I Wuz Just Thinking: Hurdling the Language Barrier
March 27, 2022
Just because children hear what you say doesn’t necessarily mean that they really understand what you are telling them.
Today at the laundromat the clothes, towels, etc. were going ’round ‘n ’round in the dryer.
Since the heater is out in my home dryer, I have been hanging the laundry on hangers throughout the house to dry. The repairman is scheduled to come Wednesday morning.
Years ago, the clothesline had been removed from the backyard, so now, no place to hang things to dry in the sun.
Today, I gave up and decided to take the wet laundry to the laundromat in order to get them all dried in about a thirty-minute period.
I put the wet items into the commercial dryer, added my quarters, and pushed the start button.
As I was sitting and watching the clothes tumbling over and over, I was thinking and humming tumble, tumble, tumbling, tumbling, tumbling tumble weed. My mind wandered back when I was a child attending the cowboy shows at the Texan theatre with Roy Rogers and Dale Evans singing their popular song, Tumbling Tumbleweed.
My eyes were closed by now as I was about to dose when I heard a little voice say, “tres, quartro, cinco”.
I looked up and there was the cutest little boy counting to his mother.
He reminded me of when one of my granddaughters was about that age.
It was a hot summertime day and I noticed the dog’s water bowl was empty. I asked little Norma if she would water the dog while I went to town to purchase some ice and snacks for her family. She looked up at me with those sweet brown eyes and said, “Yes, Grandma”.
It did not take long before I returned with the purchases. As I got out of my car, I noticed the dog bowl was still empty.
Norma came running up to help me with the packages. I asked her, “Norma, I asked you to water the dog while I was gone and you said you would”.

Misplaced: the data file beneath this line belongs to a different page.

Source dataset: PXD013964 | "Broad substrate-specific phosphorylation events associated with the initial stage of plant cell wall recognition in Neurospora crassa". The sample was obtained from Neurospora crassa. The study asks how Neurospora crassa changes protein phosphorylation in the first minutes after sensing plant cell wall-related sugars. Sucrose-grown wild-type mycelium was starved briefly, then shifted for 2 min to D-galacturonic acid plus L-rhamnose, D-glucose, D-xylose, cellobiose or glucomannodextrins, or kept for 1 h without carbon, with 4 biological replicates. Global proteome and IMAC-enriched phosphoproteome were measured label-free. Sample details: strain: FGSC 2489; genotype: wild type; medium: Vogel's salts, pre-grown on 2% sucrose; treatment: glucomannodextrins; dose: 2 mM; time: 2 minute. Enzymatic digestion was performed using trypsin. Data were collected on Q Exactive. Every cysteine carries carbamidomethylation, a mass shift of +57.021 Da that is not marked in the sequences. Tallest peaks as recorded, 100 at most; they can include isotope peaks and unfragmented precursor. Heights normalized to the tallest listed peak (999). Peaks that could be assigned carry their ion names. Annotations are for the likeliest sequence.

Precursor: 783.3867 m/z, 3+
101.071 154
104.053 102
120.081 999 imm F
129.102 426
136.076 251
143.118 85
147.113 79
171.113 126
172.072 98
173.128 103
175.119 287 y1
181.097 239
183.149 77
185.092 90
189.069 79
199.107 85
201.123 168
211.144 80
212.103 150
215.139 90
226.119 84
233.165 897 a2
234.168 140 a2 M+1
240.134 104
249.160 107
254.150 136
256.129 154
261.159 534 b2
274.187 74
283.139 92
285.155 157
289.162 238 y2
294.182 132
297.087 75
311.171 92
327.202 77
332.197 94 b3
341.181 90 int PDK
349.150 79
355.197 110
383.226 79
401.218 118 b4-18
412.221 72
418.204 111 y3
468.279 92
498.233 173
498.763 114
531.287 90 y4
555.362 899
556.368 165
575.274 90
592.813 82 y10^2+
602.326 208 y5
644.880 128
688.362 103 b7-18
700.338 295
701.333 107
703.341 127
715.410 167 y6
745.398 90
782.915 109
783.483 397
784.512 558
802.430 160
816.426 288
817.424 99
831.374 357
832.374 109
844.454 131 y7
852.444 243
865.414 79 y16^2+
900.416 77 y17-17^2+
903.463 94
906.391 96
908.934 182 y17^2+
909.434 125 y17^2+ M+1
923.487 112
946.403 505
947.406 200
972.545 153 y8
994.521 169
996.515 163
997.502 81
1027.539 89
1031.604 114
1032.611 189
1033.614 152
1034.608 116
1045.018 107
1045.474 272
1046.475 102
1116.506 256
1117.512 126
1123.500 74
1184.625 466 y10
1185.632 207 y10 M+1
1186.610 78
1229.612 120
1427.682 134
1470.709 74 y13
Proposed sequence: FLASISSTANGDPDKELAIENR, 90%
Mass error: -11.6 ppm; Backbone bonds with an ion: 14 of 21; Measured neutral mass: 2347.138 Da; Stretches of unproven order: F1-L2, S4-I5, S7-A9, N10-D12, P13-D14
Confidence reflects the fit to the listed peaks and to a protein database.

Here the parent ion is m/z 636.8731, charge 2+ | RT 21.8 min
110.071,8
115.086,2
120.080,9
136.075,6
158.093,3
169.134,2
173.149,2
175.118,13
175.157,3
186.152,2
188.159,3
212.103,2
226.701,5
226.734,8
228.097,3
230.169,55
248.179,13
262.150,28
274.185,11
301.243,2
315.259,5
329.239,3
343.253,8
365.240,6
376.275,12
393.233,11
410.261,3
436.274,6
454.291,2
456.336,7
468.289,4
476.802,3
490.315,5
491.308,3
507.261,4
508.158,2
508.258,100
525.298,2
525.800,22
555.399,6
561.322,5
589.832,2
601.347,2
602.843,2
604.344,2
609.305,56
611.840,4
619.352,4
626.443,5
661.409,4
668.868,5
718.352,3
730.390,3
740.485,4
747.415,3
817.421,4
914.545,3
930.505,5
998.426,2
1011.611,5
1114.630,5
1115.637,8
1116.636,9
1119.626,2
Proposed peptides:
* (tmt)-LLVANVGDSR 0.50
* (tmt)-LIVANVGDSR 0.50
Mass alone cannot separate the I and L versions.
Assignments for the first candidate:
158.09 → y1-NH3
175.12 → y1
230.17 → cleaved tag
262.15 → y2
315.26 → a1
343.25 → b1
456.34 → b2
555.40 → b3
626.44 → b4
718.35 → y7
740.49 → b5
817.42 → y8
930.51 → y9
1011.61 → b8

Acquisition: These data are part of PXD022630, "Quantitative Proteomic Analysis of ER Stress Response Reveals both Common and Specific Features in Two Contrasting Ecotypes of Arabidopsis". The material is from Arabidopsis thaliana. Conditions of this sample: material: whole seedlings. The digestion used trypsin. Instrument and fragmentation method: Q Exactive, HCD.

She looked up at me and said, “Grandma, I did water the dog….see, he’s all wet!” She did indeed, by using the water hose, watered the dog! A little language barrier, I see.
One evening my granddaughter, Daisy, and her family were visiting our home. Daisy was in high school at the time and had Nina Mata, my friend and former classmate as her teacher.
I had seen Nina earlier in the day and she commented that Daisy was such a gem!
I told Daisy that I had seen Mrs. Mata and she said she thought Daisy was a gem.
Daisy huffed up, crossed her arms, scrunched up her face, and pouted. Everyone was looking at her and I asked her what was wrong.
Daisy replied, “It’s about What Mrs. Mata said about me!”
I asked Daisy, “what did Mrs. Mata say that made you so angry?”
Daisy pointed toward my husband, Jimmy, and said, “She thinks I look like JIM…he is a man, he is old, he has hair all over his face (a full beard).”
I could not help but laugh and laugh as did the other adults in the room.
Daisy got even madder and more red-faced because we were laughing at her.
Finally, I composed myself and said, “Daisy, Mrs. Mata said you were a G-E-M, not a J-I-M.” I then explained a GEM was like a ruby or diamond, a jewel, something precious. She finally understood and calmed down. This was another language barrier misunderstanding.
The dryer alarm just sounded meaning the dryer has stopped tumbling. My mind to returned to the present time….as I wuz jus thinking.